Laura Paine has a simple answer when asked why Pinterest exploded in popularity at this particular juncture in Internet history. The former reporter watched her newspaper cut positions, go from being a daily to a weekly and focus more on creating short, Q&A pieces, video and photo galleries in an effort to cling to dwindling online traffic.
"People aren't really reading anymore," said Paine, who now works for the public relations firm InkHouse.
A new Engauge white paper breaks down the make-up of the average Pinterest user and shows that the end result of less reading is more of a focus on content curation than creation. The timing of that trend, combined with a stunning design when Internet users are focusing more on visual than text, has allowed Pinterest to explode in popularity.
"Creation takes a lot of time where curation takes just seconds," Paine said. "Pinterest allows us all to be thought leaders on fashion, food and travel destinations without needing to do the research ourselves."
Or, as the white paper puts it, "People stare into a fire hose of information every day, and it's having an impact. They're actively seeking ways to not only filter and organize what they find, but also to less stressfully consume more content. That is the behavior Pinterest exploits."
Show Me Don't Tell Me
Prior to Pinterest, if we weren't creating content ourselves, we were more likely to share articles and videos. Pinterest has quickly changed that, according to Heather Sundell, marketing manager at the Search Agency.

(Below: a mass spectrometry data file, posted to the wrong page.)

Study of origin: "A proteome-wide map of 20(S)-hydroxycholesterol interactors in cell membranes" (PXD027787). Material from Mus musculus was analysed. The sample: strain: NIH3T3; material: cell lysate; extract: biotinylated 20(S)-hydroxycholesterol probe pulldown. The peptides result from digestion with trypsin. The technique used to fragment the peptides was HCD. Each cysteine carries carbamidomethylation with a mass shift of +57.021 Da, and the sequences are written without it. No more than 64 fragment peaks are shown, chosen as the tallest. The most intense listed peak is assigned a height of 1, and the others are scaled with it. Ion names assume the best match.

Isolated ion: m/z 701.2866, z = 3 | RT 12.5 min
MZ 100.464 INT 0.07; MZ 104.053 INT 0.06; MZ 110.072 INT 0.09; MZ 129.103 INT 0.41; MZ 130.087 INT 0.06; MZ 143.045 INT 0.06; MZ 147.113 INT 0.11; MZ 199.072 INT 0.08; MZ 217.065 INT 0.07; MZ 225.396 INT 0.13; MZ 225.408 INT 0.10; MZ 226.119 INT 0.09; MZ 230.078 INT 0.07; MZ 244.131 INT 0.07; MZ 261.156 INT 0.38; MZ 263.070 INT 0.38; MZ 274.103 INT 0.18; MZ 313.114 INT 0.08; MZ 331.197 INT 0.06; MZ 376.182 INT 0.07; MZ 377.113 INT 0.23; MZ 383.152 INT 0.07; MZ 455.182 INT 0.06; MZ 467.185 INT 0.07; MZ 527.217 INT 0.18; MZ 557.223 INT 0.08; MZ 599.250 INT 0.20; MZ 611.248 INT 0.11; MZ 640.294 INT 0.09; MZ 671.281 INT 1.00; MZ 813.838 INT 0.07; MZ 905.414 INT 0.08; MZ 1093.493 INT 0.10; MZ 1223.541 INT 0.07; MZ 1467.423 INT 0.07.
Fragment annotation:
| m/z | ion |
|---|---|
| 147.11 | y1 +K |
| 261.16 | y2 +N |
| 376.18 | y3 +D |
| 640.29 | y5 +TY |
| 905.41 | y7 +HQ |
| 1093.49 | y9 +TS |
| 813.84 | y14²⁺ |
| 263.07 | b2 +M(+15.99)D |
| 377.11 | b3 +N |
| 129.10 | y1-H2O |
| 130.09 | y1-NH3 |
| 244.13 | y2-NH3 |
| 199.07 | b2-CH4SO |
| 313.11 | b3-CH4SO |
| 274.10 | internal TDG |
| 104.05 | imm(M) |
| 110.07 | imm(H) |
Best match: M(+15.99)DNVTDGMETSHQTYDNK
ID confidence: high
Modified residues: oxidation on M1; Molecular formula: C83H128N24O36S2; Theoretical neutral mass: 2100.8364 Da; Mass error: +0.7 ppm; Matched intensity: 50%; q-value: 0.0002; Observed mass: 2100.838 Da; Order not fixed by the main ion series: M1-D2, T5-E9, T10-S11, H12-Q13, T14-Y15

"I think Pinterest hit that perfect pitch, so often difficult to achieve: Right place, right time," she said. "As sharing started to become synonymous with search, and consumers were finding it easier than ever to make online discoveries with the power of shared content, Pinterest was there with a novelty."
Visual content also has an advantage over written content. Dale's Cone of Experience, a model that illustrates several theories of instructional design and the learning process, says that we only remember 10% of what we read, but 30% of what we see.
"Most popular search mechanisms are heavily textual and fail to ignite the stimuli that drive action," said Nathaniel Perez of the marketing firm SapientNitro. "While one can argue that Facebook, Tumblr, even blogs are also visual content vehicles, they very hardly support serendipity."
Look Out, Google
Pinterest has been called a threat to Web giants as big as Facebook. But Perez suggests its more visually appealing display may eventually make it a player in the search space as well. And thee's anecdotal evidence to bear him out.
Karah Street, an account director for Stratacomm, says Pinterest has been an alway-open browser tab since she started using the site in July. Meanwhile, her Facebook usage has decreased as her Pinterest use has increased.
"From my perspective, Pinterest has gained popularity because it allows us to do the opposite of what we've been told to do with social media. Pinterest is less about engagement with people you know and more about discovery and idea curation," she said. "The pins you see are customized and pushed out based on self-identified interests...When I'm looking for new trends on specific topics like fashion or birthday party themes, I now search Pinterest first -- not Google."
New Wrapper For An Old Idea
Pinterest isn't doing anything new - it's just doing it better. In interviews with marketing and design experts Wednesday, there were frequent comparisons to Tumblr and other Web sites that emphasize sharing and curating content.
"People use them in exactly the same way: to alleviate boredom and get little dopamine jolts," he said. Pinterest is "an optimized, focused, and viral version of Reddit. It's probably what Reddit would look like if it hadn't stagnated for 5 years."
"Just Seems Easier"
Heather Whaling of Geben Communication used Evernote, email notes and bookmarks to save Web pages and other content she wanted to save before she discovered Pinterest.
"But I'd rarely go back and look for it. Pinterest just seems easier to currate and collect helpful links and ideas," she said.